Pics from Hampi: Part two

Vitalla Temple

One of Hampi’s most famous and important temples is Vitalla, with its massive stone chariot for the god Vishnu and its Great Hall, Maha-Mantapa. The hall was used for celebrations and it has musical pillars – small carved stone pillars that vibrate at different notes when struck. Our guide Hanuman claimed that they also had the quality of sounding like different instruments and that the music could be heard for kilometers when the pillars were played during a festival. Because of damage done by tourists in the past, the pillars are now cordoned off by a barrier to be seen and not heard, so there was no way to test his claims. 🙂

DSC_0506.JPG

The musical pillars around the larger, weight bearing pillars

DSC_0512.jpg

Inside a temple at the compound

DSC_0520.jpg

Carving detail

Ramayana carvings

The Ramayana is one of India’s most important epics. It tells the story of the god Vishnu incarnating as a human, Rama, in order to vanquish the Earth from demons, culminating with the destruction of the demon king Ravana after he kidnapped Rama’s wife, Sita (the human incarnation of Vishnu’s goddess wife, Lakshmi). The monkey god Hanuman also features in the tale.

I read and very much enjoyed a simplified translation of the Ramayana while we were in Delhi last, so it was fun to be so close to where some of the action allegedly took place (the area around Hampi is believed to be Kishkinda, the kingdom of the monkey people where Rama enlisted the help of Hanuman and his buddies in the battle against Ravana) and to see carvings on the temples depicting the story.

DSC_0446.JPG

Rama in the act of breaking Shiva’s unbreakable bow – the test he passed in order to marry Sita

DSC_0448.JPG

Rama and Sita’s marriage procession

DSC_0450.JPG

Ravana, the ten-headed demon, spiriting Sita away

DSC_0455.JPG

Hanuman finds Sita in the demon city. She gives him a token to take back to Rama.

DSC_0456 - Version 2.jpg

This isn’t from the Ramayana, but I thought it was really sweet: the god Krishna as a baby stealing butter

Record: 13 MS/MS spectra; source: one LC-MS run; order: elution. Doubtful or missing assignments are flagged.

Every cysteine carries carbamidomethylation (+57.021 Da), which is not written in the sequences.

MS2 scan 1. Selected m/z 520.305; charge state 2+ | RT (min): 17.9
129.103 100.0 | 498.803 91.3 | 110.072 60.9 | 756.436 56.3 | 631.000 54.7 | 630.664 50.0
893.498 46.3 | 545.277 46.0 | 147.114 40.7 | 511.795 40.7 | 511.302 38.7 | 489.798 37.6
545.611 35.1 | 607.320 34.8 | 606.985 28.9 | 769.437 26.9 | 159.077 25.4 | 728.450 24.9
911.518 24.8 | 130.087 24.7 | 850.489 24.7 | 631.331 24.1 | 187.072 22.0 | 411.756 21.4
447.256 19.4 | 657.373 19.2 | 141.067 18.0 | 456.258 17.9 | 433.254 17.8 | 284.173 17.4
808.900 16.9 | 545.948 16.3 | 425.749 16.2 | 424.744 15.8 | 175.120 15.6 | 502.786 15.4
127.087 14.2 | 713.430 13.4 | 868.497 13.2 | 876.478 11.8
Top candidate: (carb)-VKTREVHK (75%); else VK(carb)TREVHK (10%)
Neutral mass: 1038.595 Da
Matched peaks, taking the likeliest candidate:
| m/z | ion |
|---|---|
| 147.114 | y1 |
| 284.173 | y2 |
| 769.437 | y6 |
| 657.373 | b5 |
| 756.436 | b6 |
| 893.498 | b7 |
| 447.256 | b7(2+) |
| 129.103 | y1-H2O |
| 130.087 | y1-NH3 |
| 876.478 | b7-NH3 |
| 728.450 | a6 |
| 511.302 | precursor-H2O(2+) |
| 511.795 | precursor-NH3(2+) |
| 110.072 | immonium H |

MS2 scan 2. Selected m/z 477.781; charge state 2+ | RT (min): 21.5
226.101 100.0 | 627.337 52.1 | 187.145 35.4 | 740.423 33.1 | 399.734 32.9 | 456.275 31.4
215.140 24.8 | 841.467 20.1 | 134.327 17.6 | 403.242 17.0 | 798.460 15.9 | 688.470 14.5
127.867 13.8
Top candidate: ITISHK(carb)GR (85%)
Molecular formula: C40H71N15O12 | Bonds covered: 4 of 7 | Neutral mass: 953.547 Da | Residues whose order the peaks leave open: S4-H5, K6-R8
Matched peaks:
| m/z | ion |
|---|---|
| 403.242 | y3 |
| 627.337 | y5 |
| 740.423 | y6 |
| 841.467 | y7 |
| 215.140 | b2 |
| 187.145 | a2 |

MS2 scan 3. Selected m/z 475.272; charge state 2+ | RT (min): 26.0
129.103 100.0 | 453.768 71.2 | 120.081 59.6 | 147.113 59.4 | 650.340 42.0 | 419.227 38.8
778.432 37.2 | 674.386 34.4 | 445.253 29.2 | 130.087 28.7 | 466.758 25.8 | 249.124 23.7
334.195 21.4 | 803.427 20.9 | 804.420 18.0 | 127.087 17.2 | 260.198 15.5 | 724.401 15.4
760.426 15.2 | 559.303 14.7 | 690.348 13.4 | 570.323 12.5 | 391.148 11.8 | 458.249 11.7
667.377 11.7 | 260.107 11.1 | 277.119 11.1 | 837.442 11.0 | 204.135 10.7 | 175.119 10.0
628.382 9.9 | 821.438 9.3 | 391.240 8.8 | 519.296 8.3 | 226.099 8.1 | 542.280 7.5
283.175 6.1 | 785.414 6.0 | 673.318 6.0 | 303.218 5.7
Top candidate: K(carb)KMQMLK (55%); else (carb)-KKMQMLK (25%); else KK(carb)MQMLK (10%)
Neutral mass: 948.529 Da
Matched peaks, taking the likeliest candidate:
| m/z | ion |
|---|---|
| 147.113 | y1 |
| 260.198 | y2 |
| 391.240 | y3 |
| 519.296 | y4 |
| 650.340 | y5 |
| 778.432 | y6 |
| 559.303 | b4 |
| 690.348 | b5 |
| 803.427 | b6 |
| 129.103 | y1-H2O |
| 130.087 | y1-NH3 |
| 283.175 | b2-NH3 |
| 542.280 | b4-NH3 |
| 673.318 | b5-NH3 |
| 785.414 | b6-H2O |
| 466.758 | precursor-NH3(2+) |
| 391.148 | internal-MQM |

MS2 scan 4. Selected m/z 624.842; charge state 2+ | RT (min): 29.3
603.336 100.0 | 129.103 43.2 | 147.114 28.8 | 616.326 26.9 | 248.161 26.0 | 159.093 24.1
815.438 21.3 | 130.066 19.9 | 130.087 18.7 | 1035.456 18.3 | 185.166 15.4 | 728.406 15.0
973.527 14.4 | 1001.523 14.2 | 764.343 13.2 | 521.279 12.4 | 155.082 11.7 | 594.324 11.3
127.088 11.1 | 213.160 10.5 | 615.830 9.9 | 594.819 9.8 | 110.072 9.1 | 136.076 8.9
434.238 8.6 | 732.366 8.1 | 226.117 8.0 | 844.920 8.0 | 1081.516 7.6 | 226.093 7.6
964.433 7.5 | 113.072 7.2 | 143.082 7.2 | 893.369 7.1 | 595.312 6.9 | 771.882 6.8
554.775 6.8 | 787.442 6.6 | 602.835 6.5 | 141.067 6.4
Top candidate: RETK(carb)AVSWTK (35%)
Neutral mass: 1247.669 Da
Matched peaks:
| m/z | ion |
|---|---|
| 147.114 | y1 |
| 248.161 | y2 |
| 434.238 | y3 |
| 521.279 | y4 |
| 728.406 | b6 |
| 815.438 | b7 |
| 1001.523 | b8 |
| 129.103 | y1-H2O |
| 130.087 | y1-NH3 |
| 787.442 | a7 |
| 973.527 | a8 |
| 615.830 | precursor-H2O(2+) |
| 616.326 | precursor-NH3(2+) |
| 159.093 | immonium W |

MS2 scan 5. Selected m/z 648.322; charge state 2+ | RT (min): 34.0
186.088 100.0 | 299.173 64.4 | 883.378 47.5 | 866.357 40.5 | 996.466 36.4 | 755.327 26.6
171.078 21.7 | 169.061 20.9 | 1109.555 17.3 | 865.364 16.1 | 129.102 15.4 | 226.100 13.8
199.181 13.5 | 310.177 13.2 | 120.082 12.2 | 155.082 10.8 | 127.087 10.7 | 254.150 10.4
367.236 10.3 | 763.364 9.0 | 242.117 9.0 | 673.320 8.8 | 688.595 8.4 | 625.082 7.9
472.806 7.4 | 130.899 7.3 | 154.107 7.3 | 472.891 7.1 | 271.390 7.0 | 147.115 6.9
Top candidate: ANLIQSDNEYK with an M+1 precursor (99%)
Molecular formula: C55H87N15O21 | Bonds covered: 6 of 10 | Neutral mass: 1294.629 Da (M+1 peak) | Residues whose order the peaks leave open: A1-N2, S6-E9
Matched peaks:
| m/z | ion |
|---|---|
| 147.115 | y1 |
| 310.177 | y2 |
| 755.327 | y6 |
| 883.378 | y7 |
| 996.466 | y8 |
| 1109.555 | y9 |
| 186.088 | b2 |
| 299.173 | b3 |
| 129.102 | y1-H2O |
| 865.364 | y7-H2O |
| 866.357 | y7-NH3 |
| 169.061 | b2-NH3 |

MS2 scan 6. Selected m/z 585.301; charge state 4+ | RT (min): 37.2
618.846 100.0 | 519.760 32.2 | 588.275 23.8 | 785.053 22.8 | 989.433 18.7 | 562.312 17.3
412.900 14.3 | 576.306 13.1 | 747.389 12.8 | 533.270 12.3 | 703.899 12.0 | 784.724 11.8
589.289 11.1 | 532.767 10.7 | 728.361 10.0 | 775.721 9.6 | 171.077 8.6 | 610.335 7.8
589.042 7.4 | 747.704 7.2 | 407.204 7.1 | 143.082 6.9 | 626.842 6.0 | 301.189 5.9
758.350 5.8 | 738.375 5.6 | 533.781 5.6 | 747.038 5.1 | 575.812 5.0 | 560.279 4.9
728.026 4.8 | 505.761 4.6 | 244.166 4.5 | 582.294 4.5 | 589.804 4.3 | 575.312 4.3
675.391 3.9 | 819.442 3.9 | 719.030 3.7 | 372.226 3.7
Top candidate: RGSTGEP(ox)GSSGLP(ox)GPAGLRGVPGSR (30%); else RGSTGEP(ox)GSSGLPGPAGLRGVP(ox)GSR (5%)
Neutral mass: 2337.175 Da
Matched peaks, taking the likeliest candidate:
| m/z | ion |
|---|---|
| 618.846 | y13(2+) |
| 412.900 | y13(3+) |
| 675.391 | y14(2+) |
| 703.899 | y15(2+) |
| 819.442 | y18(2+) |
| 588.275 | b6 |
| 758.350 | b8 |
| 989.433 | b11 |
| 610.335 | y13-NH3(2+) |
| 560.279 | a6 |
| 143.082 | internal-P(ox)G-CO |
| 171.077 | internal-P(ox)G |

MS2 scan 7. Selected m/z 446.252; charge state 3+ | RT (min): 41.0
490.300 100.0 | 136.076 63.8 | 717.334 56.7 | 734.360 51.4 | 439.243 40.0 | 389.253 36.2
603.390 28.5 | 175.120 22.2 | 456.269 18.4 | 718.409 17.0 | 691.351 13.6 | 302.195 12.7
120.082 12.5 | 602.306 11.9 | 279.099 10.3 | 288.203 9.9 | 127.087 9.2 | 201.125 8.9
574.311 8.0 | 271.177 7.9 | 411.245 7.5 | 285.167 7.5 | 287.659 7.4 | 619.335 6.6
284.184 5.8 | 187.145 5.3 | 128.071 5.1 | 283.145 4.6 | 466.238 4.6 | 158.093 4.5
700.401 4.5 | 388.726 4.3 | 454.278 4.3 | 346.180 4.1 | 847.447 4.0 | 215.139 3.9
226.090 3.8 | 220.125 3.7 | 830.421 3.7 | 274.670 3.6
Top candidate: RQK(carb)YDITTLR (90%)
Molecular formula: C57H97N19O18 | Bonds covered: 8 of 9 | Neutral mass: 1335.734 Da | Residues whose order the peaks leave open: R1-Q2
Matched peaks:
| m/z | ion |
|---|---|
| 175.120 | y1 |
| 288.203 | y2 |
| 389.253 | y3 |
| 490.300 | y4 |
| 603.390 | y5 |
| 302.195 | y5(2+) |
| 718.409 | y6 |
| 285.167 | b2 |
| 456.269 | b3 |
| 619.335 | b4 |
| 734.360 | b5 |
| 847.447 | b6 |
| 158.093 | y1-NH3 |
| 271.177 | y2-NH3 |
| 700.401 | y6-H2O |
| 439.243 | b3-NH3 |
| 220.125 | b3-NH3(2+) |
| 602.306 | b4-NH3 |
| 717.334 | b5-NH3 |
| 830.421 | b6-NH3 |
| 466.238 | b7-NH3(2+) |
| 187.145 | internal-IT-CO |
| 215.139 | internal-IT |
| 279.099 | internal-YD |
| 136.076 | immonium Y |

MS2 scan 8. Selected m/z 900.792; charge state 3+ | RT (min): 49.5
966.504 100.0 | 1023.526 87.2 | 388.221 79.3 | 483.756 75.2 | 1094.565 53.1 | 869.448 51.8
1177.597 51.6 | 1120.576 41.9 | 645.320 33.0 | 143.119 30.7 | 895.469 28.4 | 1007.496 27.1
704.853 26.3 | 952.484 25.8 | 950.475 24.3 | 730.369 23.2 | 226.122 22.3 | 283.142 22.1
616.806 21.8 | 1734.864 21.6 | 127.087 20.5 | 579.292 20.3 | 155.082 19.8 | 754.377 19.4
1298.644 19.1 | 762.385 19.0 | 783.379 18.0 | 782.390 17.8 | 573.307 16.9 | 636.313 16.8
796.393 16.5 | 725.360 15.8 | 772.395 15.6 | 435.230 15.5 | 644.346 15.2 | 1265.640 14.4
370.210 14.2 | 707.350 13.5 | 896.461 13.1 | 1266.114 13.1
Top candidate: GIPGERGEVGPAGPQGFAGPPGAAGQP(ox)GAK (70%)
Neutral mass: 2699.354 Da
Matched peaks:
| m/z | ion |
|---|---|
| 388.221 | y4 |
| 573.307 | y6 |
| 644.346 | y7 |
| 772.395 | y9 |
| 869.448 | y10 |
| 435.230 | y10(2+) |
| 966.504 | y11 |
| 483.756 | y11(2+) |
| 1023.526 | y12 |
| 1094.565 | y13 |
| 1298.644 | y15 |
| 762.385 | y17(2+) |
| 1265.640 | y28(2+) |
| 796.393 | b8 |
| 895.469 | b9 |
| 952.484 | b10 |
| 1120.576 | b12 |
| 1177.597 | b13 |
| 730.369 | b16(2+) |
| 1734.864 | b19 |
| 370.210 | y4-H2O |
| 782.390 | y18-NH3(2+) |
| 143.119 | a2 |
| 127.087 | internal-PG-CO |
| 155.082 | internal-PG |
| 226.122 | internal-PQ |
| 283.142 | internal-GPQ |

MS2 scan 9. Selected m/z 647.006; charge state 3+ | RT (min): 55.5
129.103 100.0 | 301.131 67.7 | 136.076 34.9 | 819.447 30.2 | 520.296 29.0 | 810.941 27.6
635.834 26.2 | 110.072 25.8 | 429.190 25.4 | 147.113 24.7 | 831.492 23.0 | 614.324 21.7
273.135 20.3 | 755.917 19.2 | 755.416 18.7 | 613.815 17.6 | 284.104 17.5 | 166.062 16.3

Royal ruins

Hampi is not just about religious sites. It used to be seat of the most powerful rulers of India and there are plenty of amazing royal ruins.

DSC_0438.JPG

Inside the king’s personal underground temple

DSC_0470.jpg

Lotus Mahal inside the Zenana enclosure (women’s enclosure/harem)

DSC_0502.JPG

The queen’s swimming pool. Imagine the steps on the left descending into cool, clear water, with fountains cascading from the right.

DSC_0504.jpg

Queen’s swimming pool detail

DSC_0478.JPG

The royal elephant stables. For a sense of size – there are two tourists sitting in the fourth doorway from the right.

Malyavanta Raghunatha Temple

After our guided tour ended, Roman and I did a bit of exploration on our own. It was an incredible feeling roving around the streets on our little motorcycle all on our own. At one point, we took a left turn up a steep hill. After much strain and improvisational driving by Roman, the little bike eventually made it to the top, where we were greeted by a group of parked auto rickshaws and cows outside a thick stone wall and the sound of puja music coming from within the enclosure of what we discovered was Malyavanta Raghunatha Temple.

Apparently this is the place that Rama and his brother waited out the monsoons during their search for the kidnapped Sita. I can see why Rama might choose this spot – we arrived at dusk and the views of the valley below at sunset were stunning. Really a magical visit.

DSC_0561.jpg

Rickshaws and their sleeping drivers (see the legs in the rickshaw to the right) outside the temple entrance

DSC_0567.jpg

An incredible tree growing on a massive boulder outside the temple

DSC_0575.JPG

Inside the temple compound

DSC_0580.JPG

Sun-drenched temple

DSC_0592.jpg

Temple, rising moon

DSC_0598.JPG

Sadhu

DSC_0588.JPG

View of the valley from the temple

Advertisements

One thought on “Pics from Hampi: Part two

Leave a Reply

Fill in your details below or click an icon to log in:

WordPress.com Logo

You are commenting using your WordPress.com account. Log Out / Change )

Twitter picture

You are commenting using your Twitter account. Log Out / Change )

Facebook photo

You are commenting using your Facebook account. Log Out / Change )

Google+ photo

You are commenting using your Google+ account. Log Out / Change )

Connecting to %s